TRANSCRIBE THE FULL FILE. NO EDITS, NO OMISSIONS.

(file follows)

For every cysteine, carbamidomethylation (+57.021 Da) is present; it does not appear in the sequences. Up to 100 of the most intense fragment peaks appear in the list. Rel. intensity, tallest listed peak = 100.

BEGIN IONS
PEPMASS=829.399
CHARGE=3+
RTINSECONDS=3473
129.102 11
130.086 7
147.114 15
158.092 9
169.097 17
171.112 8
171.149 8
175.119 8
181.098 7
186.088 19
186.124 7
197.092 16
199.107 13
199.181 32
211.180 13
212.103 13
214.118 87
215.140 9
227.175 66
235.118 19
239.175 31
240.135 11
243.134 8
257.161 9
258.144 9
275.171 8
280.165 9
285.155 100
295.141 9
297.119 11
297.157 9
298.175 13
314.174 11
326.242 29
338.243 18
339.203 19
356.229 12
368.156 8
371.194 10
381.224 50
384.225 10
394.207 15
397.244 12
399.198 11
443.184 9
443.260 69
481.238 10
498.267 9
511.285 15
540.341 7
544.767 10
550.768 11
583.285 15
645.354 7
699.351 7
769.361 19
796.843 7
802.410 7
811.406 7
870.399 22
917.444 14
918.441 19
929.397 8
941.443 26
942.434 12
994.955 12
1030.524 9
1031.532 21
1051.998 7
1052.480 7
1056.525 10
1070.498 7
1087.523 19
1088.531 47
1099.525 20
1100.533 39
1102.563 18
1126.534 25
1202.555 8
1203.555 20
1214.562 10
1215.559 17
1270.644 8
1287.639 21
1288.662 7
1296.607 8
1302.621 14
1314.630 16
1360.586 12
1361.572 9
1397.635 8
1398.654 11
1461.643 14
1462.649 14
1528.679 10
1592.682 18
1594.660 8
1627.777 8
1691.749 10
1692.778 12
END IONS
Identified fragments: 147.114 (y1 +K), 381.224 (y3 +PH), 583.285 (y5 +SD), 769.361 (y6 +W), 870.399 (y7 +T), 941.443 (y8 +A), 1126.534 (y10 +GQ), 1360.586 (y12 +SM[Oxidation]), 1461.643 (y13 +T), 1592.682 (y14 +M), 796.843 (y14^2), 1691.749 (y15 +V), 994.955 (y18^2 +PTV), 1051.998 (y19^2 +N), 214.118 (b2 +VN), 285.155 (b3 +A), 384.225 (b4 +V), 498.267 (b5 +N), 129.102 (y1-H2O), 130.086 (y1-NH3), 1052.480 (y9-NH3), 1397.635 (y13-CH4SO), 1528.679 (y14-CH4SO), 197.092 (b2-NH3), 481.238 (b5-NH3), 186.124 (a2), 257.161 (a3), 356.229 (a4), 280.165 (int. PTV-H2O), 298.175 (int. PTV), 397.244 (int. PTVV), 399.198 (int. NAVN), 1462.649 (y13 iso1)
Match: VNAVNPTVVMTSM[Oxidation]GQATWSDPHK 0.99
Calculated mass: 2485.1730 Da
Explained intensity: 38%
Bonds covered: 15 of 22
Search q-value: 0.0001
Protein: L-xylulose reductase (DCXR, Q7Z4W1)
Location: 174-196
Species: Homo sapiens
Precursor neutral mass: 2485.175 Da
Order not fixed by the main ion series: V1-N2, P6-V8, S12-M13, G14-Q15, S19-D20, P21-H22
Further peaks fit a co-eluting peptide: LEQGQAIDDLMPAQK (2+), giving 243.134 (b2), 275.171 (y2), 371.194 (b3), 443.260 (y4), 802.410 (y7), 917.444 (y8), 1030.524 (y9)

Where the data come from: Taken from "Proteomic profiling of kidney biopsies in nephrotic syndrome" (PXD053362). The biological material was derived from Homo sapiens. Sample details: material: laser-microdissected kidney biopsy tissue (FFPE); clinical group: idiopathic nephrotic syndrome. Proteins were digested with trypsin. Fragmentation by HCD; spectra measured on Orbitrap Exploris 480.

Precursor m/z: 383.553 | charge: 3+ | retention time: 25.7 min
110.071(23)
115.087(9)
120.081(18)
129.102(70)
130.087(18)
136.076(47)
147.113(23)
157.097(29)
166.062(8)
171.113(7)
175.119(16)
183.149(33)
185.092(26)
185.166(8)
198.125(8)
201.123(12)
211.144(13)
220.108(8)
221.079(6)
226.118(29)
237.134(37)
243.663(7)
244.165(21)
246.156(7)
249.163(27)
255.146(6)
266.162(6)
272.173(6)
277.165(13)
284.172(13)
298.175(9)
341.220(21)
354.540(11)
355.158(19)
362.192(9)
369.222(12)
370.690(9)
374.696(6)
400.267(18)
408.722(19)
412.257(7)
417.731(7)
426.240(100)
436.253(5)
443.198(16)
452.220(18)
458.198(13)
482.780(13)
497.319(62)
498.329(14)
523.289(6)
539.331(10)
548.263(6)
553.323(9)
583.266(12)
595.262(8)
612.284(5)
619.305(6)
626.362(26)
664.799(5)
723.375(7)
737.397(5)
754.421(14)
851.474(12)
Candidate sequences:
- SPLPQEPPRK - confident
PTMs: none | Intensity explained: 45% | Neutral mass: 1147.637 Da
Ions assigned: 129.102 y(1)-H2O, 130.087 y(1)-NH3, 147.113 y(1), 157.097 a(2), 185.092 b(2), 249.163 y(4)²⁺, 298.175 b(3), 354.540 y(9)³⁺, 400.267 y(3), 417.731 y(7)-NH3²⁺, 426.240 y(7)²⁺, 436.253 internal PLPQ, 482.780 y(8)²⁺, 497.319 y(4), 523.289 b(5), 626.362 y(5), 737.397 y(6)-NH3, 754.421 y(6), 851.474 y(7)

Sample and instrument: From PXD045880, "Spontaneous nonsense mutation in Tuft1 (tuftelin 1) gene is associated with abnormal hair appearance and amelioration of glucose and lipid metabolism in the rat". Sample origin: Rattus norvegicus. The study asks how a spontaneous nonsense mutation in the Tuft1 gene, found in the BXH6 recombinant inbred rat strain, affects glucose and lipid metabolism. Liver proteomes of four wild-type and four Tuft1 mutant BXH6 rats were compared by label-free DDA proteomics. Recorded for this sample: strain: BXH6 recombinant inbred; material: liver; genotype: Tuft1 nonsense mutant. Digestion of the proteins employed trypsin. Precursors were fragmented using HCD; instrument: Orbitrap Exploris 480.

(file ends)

For every cysteine, carbamidomethylation (+57.021 Da) is present; it does not appear in the sequences. Up to 100 of the most intense fragment peaks appear in the list. Rel. intensity, tallest listed peak = 100.

BEGIN IONS
PEPMASS=829.399
CHARGE=3+
RTINSECONDS=3473
129.102 11
130.086 7
147.114 15
158.092 9
169.097 17
171.112 8
171.149 8
175.119 8
181.098 7
186.088 19
186.124 7
197.092 16
199.107 13
199.181 32
211.180 13
212.103 13
214.118 87
215.140 9
227.175 66
235.118 19
239.175 31
240.135 11
243.134 8
257.161 9
258.144 9
275.171 8
280.165 9
285.155 100
295.141 9
297.119 11
297.157 9
298.175 13
314.174 11
326.242 29
338.243 18
339.203 19
356.229 12
368.156 8
371.194 10
381.224 50
384.225 10
394.207 15
397.244 12
399.198 11
443.184 9
443.260 69
481.238 10
498.267 9
511.285 15
540.341 7
544.767 10
550.768 11
583.285 15
645.354 7
699.351 7
769.361 19
796.843 7
802.410 7
811.406 7
870.399 22
917.444 14
918.441 19
929.397 8
941.443 26
942.434 12
994.955 12
1030.524 9
1031.532 21
1051.998 7
1052.480 7
1056.525 10
1070.498 7
1087.523 19
1088.531 47
1099.525 20
1100.533 39
1102.563 18
1126.534 25
1202.555 8
1203.555 20
1214.562 10
1215.559 17
1270.644 8
1287.639 21
1288.662 7
1296.607 8
1302.621 14
1314.630 16
1360.586 12
1361.572 9
1397.635 8
1398.654 11
1461.643 14
1462.649 14
1528.679 10
1592.682 18
1594.660 8
1627.777 8
1691.749 10
1692.778 12
END IONS
Identified fragments: 147.114 (y1 +K), 381.224 (y3 +PH), 583.285 (y5 +SD), 769.361 (y6 +W), 870.399 (y7 +T), 941.443 (y8 +A), 1126.534 (y10 +GQ), 1360.586 (y12 +SM[Oxidation]), 1461.643 (y13 +T), 1592.682 (y14 +M), 796.843 (y14^2), 1691.749 (y15 +V), 994.955 (y18^2 +PTV), 1051.998 (y19^2 +N), 214.118 (b2 +VN), 285.155 (b3 +A), 384.225 (b4 +V), 498.267 (b5 +N), 129.102 (y1-H2O), 130.086 (y1-NH3), 1052.480 (y9-NH3), 1397.635 (y13-CH4SO), 1528.679 (y14-CH4SO), 197.092 (b2-NH3), 481.238 (b5-NH3), 186.124 (a2), 257.161 (a3), 356.229 (a4), 280.165 (int. PTV-H2O), 298.175 (int. PTV), 397.244 (int. PTVV), 399.198 (int. NAVN), 1462.649 (y13 iso1)
Match: VNAVNPTVVMTSM[Oxidation]GQATWSDPHK 0.99
Calculated mass: 2485.1730 Da
Explained intensity: 38%
Bonds covered: 15 of 22
Search q-value: 0.0001
Protein: L-xylulose reductase (DCXR, Q7Z4W1)
Location: 174-196
Species: Homo sapiens
Precursor neutral mass: 2485.175 Da
Order not fixed by the main ion series: V1-N2, P6-V8, S12-M13, G14-Q15, S19-D20, P21-H22
Further peaks fit a co-eluting peptide: LEQGQAIDDLMPAQK (2+), giving 243.134 (b2), 275.171 (y2), 371.194 (b3), 443.260 (y4), 802.410 (y7), 917.444 (y8), 1030.524 (y9)

Where the data come from: Taken from "Proteomic profiling of kidney biopsies in nephrotic syndrome" (PXD053362). The biological material was derived from Homo sapiens. Sample details: material: laser-microdissected kidney biopsy tissue (FFPE); clinical group: idiopathic nephrotic syndrome. Proteins were digested with trypsin. Fragmentation by HCD; spectra measured on Orbitrap Exploris 480.

Precursor m/z: 383.553 | charge: 3+ | retention time: 25.7 min
110.071(23)
115.087(9)
120.081(18)
129.102(70)
130.087(18)
136.076(47)
147.113(23)
157.097(29)
166.062(8)
171.113(7)
175.119(16)
183.149(33)
185.092(26)
185.166(8)
198.125(8)
201.123(12)
211.144(13)
220.108(8)
221.079(6)
226.118(29)
237.134(37)
243.663(7)
244.165(21)
246.156(7)
249.163(27)
255.146(6)
266.162(6)
272.173(6)
277.165(13)
284.172(13)
298.175(9)
341.220(21)
354.540(11)
355.158(19)
362.192(9)
369.222(12)
370.690(9)
374.696(6)
400.267(18)
408.722(19)
412.257(7)
417.731(7)
426.240(100)
436.253(5)
443.198(16)
452.220(18)
458.198(13)
482.780(13)
497.319(62)
498.329(14)
523.289(6)
539.331(10)
548.263(6)
553.323(9)
583.266(12)
595.262(8)
612.284(5)
619.305(6)
626.362(26)
664.799(5)
723.375(7)
737.397(5)
754.421(14)
851.474(12)
Candidate sequences:
- SPLPQEPPRK - confident
PTMs: none | Intensity explained: 45% | Neutral mass: 1147.637 Da
Ions assigned: 129.102 y(1)-H2O, 130.087 y(1)-NH3, 147.113 y(1), 157.097 a(2), 185.092 b(2), 249.163 y(4)²⁺, 298.175 b(3), 354.540 y(9)³⁺, 400.267 y(3), 417.731 y(7)-NH3²⁺, 426.240 y(7)²⁺, 436.253 internal PLPQ, 482.780 y(8)²⁺, 497.319 y(4), 523.289 b(5), 626.362 y(5), 737.397 y(6)-NH3, 754.421 y(6), 851.474 y(7)

Sample and instrument: From PXD045880, "Spontaneous nonsense mutation in Tuft1 (tuftelin 1) gene is associated with abnormal hair appearance and amelioration of glucose and lipid metabolism in the rat". Sample origin: Rattus norvegicus. The study asks how a spontaneous nonsense mutation in the Tuft1 gene, found in the BXH6 recombinant inbred rat strain, affects glucose and lipid metabolism. Liver proteomes of four wild-type and four Tuft1 mutant BXH6 rats were compared by label-free DDA proteomics. Recorded for this sample: strain: BXH6 recombinant inbred; material: liver; genotype: Tuft1 nonsense mutant. Digestion of the proteins employed trypsin. Precursors were fragmented using HCD; instrument: Orbitrap Exploris 480.